Iran-US strife highlights how global powers, rather than Iraqis, dominate domestic politics
Iraqis are concerned they might see more violence as the Iran-US conflict plays out in the country.
Three rockets struck the US mission in Baghdad on January 26, with reports of as many three people injured. This falls on the backdrop of rockets targeting Iraq’s Green Zone, which is home to the main US diplomatic presence and the Iraqi government, just five days earlier with only material damage.
That same day, Reuters reports that at least 75 protesters were injured in Nassiriya, 200 miles southeast of the capital.
The rockets fall in Iraq at a time when the country has seen rising violence in the demonstrations that started October 1, as citizens demand reforms to the government, which has been riddled with corruption since the 2003 US-initiated war.
Iraqis have paid a heavy human toll for engaging in civil action. In almost four months, close to 500 demonstrators have been killed.
There is still no new government in Iraq, with prime minister Adil Abdul-Mahdi, who resigned almost two months ago, serving as the interim premier until one is formed.
Last week, protests against the Iraqi elites emerged with increased strength since the US’s targeted assassination in early January of Maj. Gen. Qasem Soleimani, head of Iran’s Quds Force, responsible for the Islamic Republic’s regional proxy wars.
Hundreds took to the streets in recent days despite top Shi’ite cleric Muqtada al-Sadr announcing he was pulling his support for the anti-US marches.
The US’s targeted killing of Soleimani highlights the split in Iraqi society over just how much the world’s superpower should be involved in Baghdad.
“The US presence is one of the most hotly debated issues in Iraq. However, the question is not whether they want them to stay forever or not,” Muhammad Al Waeli, an analyst focusing on leadership and reform in Iraq, told the Media Line. “Rather, some want them out immediately while others think their presence is important now for training or to fight [the Islamic State].”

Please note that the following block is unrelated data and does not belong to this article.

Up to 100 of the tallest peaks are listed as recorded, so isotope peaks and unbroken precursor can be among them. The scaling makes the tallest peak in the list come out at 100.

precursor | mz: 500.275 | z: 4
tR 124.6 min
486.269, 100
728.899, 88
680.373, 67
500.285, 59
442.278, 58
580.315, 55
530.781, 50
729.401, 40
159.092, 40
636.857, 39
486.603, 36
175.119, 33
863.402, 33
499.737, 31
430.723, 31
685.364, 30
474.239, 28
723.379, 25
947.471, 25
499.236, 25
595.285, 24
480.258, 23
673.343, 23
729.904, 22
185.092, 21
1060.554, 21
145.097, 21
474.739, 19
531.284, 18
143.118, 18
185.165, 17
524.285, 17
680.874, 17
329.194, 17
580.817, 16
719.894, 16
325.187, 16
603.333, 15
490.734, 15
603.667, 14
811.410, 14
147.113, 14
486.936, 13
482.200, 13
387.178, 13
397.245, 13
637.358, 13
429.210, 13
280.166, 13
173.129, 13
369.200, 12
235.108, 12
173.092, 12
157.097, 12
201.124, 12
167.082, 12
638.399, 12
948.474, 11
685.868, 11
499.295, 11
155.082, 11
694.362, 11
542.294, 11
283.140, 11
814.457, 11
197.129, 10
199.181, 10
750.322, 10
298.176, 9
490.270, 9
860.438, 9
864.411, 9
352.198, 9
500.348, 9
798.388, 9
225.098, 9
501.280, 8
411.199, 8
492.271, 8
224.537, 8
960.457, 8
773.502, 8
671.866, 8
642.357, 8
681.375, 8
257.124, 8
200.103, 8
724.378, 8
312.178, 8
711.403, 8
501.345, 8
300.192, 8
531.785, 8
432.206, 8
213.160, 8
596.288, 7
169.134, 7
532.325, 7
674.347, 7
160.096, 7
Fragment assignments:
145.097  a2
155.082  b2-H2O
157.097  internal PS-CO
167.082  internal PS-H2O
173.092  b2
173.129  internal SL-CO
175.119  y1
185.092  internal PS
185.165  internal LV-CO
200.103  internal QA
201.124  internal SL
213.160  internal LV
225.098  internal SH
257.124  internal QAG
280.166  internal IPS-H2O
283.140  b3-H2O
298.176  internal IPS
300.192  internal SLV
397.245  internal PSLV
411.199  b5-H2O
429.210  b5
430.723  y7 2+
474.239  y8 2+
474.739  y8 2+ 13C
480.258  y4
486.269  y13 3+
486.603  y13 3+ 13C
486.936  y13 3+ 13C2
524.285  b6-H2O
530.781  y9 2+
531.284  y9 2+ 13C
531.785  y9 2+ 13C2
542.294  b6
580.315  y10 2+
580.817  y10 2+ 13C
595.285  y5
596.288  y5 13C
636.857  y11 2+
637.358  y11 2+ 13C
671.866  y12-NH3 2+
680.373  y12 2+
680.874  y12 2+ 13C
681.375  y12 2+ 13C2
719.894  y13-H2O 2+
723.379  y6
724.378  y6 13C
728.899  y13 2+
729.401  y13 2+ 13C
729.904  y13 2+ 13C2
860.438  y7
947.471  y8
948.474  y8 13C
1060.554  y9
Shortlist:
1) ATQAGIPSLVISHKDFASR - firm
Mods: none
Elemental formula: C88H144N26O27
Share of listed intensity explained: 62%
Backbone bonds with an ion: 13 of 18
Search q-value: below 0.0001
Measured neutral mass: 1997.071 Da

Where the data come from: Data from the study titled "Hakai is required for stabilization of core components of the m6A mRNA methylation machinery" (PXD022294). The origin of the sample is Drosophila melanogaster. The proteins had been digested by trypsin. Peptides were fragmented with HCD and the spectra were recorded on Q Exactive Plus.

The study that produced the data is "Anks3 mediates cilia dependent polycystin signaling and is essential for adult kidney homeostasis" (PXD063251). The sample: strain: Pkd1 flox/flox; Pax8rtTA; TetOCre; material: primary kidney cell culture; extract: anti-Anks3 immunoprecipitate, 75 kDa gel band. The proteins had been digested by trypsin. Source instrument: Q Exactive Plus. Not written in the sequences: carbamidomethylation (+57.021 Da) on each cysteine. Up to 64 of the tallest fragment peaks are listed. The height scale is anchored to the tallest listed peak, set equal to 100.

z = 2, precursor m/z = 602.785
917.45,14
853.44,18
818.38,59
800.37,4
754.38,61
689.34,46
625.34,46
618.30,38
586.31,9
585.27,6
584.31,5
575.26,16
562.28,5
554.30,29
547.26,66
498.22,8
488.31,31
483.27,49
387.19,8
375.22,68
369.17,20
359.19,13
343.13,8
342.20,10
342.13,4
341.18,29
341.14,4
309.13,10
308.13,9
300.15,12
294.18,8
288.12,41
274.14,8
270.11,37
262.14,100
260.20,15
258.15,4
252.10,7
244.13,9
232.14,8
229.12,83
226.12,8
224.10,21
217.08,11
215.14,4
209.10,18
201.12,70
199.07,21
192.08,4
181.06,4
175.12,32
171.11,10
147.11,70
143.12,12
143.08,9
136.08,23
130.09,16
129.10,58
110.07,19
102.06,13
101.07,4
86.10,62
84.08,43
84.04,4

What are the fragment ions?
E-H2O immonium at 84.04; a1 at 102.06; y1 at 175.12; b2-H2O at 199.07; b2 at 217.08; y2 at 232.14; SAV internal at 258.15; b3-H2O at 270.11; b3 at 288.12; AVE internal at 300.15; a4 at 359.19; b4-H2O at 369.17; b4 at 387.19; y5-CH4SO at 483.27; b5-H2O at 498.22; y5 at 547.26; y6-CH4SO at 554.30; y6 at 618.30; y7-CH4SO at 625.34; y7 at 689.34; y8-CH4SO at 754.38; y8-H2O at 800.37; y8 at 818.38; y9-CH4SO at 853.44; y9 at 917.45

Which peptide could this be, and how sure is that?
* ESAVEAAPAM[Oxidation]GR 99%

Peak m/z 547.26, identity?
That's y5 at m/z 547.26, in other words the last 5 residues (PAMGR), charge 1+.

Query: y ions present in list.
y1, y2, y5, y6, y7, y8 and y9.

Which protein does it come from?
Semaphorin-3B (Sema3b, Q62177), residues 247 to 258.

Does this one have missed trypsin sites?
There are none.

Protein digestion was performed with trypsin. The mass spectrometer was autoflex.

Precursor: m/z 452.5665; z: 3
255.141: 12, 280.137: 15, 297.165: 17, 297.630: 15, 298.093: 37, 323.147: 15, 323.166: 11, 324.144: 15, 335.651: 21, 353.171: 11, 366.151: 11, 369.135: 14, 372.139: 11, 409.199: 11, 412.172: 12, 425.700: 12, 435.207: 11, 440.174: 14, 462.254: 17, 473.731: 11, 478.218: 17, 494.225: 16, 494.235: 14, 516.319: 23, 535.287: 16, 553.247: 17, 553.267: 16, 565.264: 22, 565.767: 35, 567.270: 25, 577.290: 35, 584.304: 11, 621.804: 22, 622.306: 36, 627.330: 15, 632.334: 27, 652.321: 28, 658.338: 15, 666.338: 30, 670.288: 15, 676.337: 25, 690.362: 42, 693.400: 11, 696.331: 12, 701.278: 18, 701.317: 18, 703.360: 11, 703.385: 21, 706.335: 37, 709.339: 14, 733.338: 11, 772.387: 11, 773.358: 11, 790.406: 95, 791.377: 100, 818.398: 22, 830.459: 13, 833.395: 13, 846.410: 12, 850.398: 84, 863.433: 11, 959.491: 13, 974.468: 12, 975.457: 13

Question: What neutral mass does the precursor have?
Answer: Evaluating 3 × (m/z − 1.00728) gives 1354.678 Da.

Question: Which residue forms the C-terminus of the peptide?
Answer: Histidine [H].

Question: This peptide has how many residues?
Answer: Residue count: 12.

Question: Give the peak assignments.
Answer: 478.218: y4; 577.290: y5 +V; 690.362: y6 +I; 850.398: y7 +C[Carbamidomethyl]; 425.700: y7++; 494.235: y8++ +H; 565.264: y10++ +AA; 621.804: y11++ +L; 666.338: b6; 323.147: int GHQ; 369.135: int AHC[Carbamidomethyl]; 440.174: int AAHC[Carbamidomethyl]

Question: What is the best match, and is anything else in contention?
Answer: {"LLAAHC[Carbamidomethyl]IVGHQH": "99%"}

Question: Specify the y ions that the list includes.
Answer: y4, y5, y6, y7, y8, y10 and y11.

Soleimani’s death also underscores the degree to which foreign powers, particularly Iran, are involved in Iraqi politics and domestic affairs.
On January 5, just two days after Soleimani was killed, the Iraqi parliament, the majority of whose members are Shi’ites, passed the first reading of a bill that would compel Baghdad to formally demand the exit of the remaining 5,000 US troops. Sunni and Kurdish members largely did not show up for the vote.
“Not all Iraqis want them to leave,” Rasti Sahebqran, who has worked with humanitarian groups and the UN, told The Media Line. “Probably the majority wants them to stay. I live in the northern part, which is the Kurdistan region, and it’s all US-friendly,
“Only political parties that are affiliated with Iran,” he added, “are calling for the expulsion of US forces.”
Hasan, an Iraqi from the Al-Qadisiyyah Governorate in south-central Iraq who has participated in the protests, agrees: “The majority of Iraqis want Americans in Iraq as partners and allies.”
However, Hayder Hamzoz, founder and CEO of the Iraqi Network for Social Media (INSM), has a different perspective.
“Most Iraqis want the US to [go], but some of them afraid to [express this] because the US balances out the Iranian-backed militias in Iraq,” he told The Media Line.
Analyst Al Waeli, however, contends that the US presence in Iraq might be motivated by goals other than fighting terrorism.
“Threatening Iraq with sanctions when Iraqis asked them to leave after they were in the country based on official invitation shows that their presence is not at its core related to training or ISIS,” he said.
“Many agree that their presence,” he added, “is directly related to their conflict with Iran. Most Iraqis don’t want their country to become yet again a battlefield for more regional conflict.”
If this were to happen, the US might become the primary unwanted foreign power in Iraq, a title currently reserved for Iran.